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Amazing how your desires can turn on you so quickly, huh?

So after that, of course, the department store dress (though beautiful in its own way) was nothing but a glimpse of my rapidly-disappearing frugal taste. I tried on one dress after another, each more beautiful (and expensive!) than the next.

One dress, designed by Irish designer Mori Lee, definitely seemed to stand out. As soon as I put it on, I just felt . . . gorgeous. It’s so hard for me to describe the feeling that I got when I slipped that dress on, but as the attendant was lacing up the ribbons on the corset back, I was just bursting to see how it looked. When I walked into the room where my mom and sister waited, they gasped. I skipped over to the mirror.

The dress literally looked like it was made for me. With a delicate crisscross design in the front and a small train with tiny beads in the back, it was unique, classic, and lovely all at the same time. I had to have it.

That is, until I saw the price tag. At $650 ($250 over my maximum price), it wasn’t exactly the price of my dreams. I was much more upset than I thought I’d be – I never thought I could ever want something so impractical so much. I shook my head (with actual tears in my eyes!) and we left the store. On the way home, my mother and I spoke about wedding dresses. She knew people who had spent over $3,000 on a wedding dress, and she thought that $650 was very reasonable. I doubted that those prices were typical, since she tends to have friends with much more expensive taste than a lot of people I know.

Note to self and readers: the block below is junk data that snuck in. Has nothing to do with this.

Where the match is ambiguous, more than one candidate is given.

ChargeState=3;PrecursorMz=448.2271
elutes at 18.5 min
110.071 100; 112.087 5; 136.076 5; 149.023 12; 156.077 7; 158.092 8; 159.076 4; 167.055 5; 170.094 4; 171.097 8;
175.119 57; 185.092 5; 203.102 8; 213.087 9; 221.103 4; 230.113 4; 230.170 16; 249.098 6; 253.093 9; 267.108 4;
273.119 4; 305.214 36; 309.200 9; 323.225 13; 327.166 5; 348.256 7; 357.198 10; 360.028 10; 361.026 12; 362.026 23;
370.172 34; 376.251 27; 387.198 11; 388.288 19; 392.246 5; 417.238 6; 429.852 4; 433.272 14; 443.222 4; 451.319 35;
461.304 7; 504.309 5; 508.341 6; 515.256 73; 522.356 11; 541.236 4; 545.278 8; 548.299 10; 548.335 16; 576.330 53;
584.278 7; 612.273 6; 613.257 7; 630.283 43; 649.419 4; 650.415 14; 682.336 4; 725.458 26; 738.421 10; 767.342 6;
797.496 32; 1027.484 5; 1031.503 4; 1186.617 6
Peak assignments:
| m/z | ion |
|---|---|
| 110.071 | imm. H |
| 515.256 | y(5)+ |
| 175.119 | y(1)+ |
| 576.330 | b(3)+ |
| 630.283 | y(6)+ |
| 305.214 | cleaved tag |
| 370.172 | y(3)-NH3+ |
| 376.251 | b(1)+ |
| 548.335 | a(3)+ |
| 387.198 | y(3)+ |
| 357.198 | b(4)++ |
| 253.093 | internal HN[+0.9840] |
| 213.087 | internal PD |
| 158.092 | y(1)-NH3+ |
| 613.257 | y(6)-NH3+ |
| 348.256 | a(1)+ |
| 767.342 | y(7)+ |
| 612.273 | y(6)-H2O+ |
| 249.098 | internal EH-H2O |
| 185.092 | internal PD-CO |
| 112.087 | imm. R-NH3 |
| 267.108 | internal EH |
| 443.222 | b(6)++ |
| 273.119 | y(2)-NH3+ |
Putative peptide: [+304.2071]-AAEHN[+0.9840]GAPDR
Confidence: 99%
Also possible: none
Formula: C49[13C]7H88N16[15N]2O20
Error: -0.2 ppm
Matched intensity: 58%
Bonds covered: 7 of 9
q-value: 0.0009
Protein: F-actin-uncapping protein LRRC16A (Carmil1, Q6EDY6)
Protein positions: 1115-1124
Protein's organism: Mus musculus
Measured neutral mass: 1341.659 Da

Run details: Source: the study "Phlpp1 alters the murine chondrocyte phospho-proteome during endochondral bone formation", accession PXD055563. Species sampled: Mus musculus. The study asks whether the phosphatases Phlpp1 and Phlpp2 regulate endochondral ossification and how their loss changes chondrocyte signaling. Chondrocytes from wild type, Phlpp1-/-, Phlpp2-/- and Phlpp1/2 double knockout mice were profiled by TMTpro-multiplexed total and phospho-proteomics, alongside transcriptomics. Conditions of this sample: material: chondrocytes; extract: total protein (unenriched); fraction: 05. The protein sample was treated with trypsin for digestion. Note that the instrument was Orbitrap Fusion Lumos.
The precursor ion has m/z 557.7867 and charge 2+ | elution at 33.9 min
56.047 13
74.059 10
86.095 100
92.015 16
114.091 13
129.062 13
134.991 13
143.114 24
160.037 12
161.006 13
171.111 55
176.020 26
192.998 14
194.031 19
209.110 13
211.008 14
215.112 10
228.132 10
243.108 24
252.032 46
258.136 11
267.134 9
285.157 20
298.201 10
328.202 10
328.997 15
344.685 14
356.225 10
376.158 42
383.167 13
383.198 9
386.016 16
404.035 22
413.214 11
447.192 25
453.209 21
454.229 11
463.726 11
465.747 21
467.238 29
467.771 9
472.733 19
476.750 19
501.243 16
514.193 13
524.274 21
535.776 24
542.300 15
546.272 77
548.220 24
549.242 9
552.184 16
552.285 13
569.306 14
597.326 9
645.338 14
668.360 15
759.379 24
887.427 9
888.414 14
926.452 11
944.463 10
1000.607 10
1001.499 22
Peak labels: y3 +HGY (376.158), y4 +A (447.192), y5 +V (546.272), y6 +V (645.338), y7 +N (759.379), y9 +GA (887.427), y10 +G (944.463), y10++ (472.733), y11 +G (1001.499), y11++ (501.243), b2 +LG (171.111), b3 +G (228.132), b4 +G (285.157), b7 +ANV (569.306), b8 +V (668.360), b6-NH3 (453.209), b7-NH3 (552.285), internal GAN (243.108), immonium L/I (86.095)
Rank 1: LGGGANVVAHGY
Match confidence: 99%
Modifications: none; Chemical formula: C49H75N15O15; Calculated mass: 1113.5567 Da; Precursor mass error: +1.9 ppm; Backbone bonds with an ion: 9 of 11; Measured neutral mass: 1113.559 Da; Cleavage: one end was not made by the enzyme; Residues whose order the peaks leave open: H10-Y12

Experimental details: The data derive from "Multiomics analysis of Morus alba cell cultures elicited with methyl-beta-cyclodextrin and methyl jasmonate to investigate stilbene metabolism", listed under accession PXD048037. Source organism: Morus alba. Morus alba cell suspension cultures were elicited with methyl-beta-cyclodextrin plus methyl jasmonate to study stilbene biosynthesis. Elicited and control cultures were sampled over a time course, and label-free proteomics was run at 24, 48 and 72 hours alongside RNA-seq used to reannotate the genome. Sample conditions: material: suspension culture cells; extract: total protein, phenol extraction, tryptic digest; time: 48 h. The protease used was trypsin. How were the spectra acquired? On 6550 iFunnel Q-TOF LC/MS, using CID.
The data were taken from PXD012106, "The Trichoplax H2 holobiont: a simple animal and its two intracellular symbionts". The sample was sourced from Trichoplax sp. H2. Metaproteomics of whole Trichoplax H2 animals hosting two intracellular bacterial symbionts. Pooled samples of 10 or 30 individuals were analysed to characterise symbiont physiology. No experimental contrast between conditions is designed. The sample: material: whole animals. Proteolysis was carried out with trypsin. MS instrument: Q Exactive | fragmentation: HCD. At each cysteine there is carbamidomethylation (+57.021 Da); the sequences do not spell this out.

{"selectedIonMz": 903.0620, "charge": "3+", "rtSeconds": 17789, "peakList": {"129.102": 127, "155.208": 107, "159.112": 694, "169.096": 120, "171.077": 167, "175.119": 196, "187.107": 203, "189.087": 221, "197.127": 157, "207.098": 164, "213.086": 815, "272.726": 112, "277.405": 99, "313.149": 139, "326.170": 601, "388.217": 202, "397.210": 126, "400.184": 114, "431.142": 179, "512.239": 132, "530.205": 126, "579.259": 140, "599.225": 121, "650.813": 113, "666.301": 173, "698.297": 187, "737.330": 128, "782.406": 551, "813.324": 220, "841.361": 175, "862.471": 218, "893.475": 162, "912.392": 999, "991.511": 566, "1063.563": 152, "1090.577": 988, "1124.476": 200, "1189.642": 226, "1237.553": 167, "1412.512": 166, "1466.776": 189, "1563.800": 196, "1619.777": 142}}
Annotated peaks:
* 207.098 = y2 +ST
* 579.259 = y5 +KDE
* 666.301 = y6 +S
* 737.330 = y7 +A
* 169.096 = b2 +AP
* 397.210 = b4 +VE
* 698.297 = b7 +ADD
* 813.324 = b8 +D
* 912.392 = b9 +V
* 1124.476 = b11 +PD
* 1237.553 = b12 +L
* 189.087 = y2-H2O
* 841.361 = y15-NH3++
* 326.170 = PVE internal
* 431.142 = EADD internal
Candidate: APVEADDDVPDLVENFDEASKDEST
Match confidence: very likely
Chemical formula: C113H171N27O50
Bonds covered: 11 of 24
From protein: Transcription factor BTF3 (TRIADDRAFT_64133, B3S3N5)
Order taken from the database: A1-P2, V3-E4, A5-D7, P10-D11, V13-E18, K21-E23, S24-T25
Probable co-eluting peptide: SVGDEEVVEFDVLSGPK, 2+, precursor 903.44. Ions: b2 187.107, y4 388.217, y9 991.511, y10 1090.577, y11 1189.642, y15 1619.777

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I asked around. My high school friend, Angela, said that it was a good price – her sister-in-law had spent thousands. I asked my college friend, Kara, about it, and she said it seemed like a great deal. Tim said that it seemed a little over our budget, but if I really loved it to go ahead and make the purchase.

I made my decision the next day – I went back and ordered it. The salespeople were helpful and attentive, and the owner turned out to be someone I used to work with (who offered me a great deal on alterations, I might add.)

Since words can’t quite express what it looks like, I’ve included a photo. It’s not me trying it on, because I don’t want Tim (who I know reads this) to see me in my dress before the big day!

The whole dress thing made me realize that you only get married once, and weddings aren’t made to be totally practical. If they were, we’d just be getting married in a town hall and going about our business as usual. Our wedding is a day to celebrate our love in a big way in front of our friends and family, and although it doesn’t always have to be lavish and over-the-top you’re going to want some things a little nicer than usual. That’s my take on it, anyway.

-Laura =)